Friday, December 30, 2011

Turkey's insincere regret pose

CNN reports, "Turkish Prime Minister Recep Tayyip Erdogan said Friday that he regrets the deaths of 35 civilians in a military airstrike in a Kurdish area on the border with Iraq." Well I guess that makes everything all right then. Erdogan regrets it. Not enough to stop using drones. Not enough to announce a new plan for addressing the needs of Kurds in Turkey (needs that do include safety from being killed by the Turkish military apparently). 35 innocents were killed but, hey, Erodgan says he regrets it.

The Irish Examiner notes that "thousands" turned out for the funerals today. Al Jazeera adds:

Coffins were brought in a long convoy of cars and ambulances, sounding their horns as mourners flashed defiant V for victory signs.
"It is impossible to kill them mistakenly. The soldiers were 150 metres away and had a bird's eye view," 20-year-old Mehmet from Ortasu village, near the site of the raid, said, referring to troops who observed the attack.
Mehmet, who also makes his living by smuggling goods from the border, said: "I could have been one of the [victims]."
A young woman whose cousin died in the bombing was in tears.
"This was no mistake. They intentionally killed people, who were trying to earn a crust," she said.

But Erdogan has regrets. And, as EuroNews notes, there will be an investigation and, they swear, no cover up. BBC News notes Erdogan termed the attack "unfortunate and saddening" and President Abdullah Gul noted "pain" over the murder of the 35. Of course, the 35 probably felt more "pain" than Gul did (as did the one wounded survivor that I'm not seeing mentioned in the articles). A point made by a protester in Uludere who shouted, "Damn you, Erdogan . . . One day you too will know our pain!" The 35 killed were in Turkey. For some reason the Turkish government continues to insist upon stating that they were in northern Iraq. IC quotes PKK's Bahoz Erdal stating, "This massacre was no accident ... It was organised and planned. We urge the people of Kurdistan... to react after this massacre and seek a settling of accounts through uprisings." Alexandra Zavis (Los Angeles Times) notes of the 35 dead "most appeared to be members of an extended family and were under the age of 30."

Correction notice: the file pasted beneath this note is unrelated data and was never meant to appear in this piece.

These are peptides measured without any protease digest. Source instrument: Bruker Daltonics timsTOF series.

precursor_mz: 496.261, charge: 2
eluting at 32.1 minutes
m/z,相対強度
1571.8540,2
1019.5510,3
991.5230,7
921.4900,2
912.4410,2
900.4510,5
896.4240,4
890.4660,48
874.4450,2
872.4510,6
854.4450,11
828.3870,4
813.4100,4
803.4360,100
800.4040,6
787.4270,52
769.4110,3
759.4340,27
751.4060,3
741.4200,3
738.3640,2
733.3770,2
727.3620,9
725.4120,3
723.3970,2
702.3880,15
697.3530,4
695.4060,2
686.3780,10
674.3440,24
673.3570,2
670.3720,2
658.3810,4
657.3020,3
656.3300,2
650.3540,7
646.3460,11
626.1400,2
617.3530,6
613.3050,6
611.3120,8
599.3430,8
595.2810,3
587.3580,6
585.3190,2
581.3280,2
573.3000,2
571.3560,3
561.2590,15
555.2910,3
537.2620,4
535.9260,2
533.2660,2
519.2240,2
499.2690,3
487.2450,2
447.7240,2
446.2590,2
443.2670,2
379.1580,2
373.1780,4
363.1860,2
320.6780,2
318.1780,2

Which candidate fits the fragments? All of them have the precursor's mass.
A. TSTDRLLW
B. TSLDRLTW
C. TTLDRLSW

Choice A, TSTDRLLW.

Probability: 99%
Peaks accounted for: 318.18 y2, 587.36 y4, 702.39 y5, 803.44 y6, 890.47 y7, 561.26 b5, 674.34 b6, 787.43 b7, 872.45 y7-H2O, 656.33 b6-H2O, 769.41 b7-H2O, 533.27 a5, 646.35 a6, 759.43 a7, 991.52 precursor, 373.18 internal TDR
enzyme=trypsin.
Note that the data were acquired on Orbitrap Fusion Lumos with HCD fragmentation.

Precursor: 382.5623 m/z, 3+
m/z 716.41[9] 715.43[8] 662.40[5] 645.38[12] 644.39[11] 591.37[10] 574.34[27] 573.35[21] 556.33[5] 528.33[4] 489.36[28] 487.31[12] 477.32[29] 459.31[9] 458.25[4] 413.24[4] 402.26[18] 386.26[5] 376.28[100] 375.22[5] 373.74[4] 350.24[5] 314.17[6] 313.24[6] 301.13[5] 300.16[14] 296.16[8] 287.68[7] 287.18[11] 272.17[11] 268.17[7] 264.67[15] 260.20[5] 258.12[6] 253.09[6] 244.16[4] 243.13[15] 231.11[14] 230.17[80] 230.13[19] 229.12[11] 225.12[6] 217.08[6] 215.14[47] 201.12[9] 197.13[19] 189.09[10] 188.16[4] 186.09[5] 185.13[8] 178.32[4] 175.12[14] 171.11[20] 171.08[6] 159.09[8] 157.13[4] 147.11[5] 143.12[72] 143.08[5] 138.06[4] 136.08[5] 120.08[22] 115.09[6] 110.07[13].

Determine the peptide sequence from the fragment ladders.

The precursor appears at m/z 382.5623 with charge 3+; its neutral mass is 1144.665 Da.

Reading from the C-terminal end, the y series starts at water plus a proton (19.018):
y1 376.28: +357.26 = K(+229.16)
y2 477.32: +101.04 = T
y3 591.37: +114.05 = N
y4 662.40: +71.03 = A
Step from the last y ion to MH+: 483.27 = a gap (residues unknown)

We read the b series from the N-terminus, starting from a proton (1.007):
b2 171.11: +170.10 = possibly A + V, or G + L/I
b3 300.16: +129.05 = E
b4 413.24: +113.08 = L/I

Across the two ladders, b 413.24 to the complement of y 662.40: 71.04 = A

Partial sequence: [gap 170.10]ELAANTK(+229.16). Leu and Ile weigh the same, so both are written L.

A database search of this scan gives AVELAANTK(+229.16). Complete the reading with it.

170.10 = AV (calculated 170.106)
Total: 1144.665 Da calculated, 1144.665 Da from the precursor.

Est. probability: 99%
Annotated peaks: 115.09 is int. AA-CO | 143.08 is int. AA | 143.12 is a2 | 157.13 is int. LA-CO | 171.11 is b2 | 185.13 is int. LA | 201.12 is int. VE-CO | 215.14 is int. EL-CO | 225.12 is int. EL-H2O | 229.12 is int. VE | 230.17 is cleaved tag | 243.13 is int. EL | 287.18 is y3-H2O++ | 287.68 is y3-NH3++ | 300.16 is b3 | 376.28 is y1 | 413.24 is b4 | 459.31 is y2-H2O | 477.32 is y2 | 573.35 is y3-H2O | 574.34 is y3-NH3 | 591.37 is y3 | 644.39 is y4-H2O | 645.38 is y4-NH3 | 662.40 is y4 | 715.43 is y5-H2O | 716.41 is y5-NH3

As well as noting that 20 people were also injured in the bombing, Bloomberg News quotes Turkey's Deputy Prime Minister Bulent Arinc stating, among other things, "Turkey is combating terrorism and in that fight incidents like this may occur." That "regret"? Really not convincingly portrayed by Turkish leaders.

The following community sites -- plus The World Can't Wait, NPR, Jane Fonda, Susan's On The Edge, and Watching America -- updated:

A visitor e-mailed about a Danny Schechter column. Click here and you can read it at Al Jazeera. My thoughts? (I was asked in the e-mail.) I'll just make one comment. I don't know anyone in the music industry who thinks Rolling Stone is a "music magazine" -- those days ended with the 70s (and with Jann's decision to start taking ads from the US military). I hope to have a snapshot today. Hope. I'll go into it at the end of the next entry.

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